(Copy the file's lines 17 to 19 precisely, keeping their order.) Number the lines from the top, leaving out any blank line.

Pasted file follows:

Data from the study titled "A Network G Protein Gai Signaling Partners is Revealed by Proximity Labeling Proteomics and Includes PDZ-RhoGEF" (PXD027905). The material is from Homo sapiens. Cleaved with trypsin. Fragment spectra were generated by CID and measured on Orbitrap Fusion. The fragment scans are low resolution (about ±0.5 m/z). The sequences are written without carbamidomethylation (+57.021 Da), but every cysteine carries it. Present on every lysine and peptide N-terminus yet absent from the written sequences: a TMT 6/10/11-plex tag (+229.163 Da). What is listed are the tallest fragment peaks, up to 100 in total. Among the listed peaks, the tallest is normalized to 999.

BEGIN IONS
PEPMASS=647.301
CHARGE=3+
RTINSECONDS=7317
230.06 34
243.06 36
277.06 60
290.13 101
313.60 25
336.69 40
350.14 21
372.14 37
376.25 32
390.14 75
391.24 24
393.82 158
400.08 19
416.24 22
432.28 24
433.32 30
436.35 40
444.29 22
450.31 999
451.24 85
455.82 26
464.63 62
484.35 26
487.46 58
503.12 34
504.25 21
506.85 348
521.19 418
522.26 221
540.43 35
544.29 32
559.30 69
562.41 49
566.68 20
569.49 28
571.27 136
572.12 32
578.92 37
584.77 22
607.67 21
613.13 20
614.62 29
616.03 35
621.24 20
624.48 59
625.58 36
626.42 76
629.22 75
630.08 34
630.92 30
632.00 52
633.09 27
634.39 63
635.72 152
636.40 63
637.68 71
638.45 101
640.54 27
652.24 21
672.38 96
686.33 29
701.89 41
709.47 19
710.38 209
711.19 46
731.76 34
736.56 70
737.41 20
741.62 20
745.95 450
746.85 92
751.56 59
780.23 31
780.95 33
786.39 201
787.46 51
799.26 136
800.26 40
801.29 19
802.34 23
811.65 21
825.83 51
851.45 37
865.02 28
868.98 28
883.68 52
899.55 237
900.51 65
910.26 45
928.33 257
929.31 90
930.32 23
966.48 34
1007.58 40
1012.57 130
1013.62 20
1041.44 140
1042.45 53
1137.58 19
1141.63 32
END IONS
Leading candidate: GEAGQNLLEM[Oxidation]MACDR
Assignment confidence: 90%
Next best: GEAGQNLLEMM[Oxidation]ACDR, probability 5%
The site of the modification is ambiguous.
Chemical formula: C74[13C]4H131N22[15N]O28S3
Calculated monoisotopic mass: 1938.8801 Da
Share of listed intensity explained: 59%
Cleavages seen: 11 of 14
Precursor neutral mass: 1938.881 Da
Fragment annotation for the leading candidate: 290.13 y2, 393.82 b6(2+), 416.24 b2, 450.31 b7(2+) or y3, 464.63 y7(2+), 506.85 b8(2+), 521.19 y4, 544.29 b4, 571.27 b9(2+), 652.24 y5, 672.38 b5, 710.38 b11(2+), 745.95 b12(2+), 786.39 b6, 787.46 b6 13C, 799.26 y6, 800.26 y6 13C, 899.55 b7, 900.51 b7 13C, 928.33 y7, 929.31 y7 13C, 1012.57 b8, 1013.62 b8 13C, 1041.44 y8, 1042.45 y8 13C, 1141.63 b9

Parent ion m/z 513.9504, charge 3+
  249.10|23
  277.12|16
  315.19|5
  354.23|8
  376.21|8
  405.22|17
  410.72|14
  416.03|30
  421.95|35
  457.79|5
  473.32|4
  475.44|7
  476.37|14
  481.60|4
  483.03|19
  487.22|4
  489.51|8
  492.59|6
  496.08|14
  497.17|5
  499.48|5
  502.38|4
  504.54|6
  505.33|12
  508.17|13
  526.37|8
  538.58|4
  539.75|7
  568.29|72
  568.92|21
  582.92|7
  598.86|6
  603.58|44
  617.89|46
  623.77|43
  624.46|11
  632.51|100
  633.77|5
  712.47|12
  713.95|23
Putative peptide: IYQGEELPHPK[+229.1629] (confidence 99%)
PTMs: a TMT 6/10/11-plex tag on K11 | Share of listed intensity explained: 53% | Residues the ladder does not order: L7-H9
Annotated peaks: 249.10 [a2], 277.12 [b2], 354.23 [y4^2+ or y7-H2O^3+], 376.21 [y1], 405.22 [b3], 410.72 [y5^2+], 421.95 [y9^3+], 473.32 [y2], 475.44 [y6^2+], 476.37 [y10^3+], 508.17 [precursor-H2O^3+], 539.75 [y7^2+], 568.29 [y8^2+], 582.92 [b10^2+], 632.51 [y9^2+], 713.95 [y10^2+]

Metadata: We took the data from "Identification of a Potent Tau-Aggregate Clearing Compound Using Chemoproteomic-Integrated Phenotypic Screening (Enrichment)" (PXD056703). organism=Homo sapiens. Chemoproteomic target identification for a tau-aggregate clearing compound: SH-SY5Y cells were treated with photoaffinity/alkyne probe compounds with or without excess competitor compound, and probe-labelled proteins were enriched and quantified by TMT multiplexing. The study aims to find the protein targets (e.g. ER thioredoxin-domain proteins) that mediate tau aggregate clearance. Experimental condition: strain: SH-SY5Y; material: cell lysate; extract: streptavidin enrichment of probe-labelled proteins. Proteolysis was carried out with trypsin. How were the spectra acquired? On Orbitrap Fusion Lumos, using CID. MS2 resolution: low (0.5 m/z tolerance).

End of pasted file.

393.82 158
400.08 19
416.24 22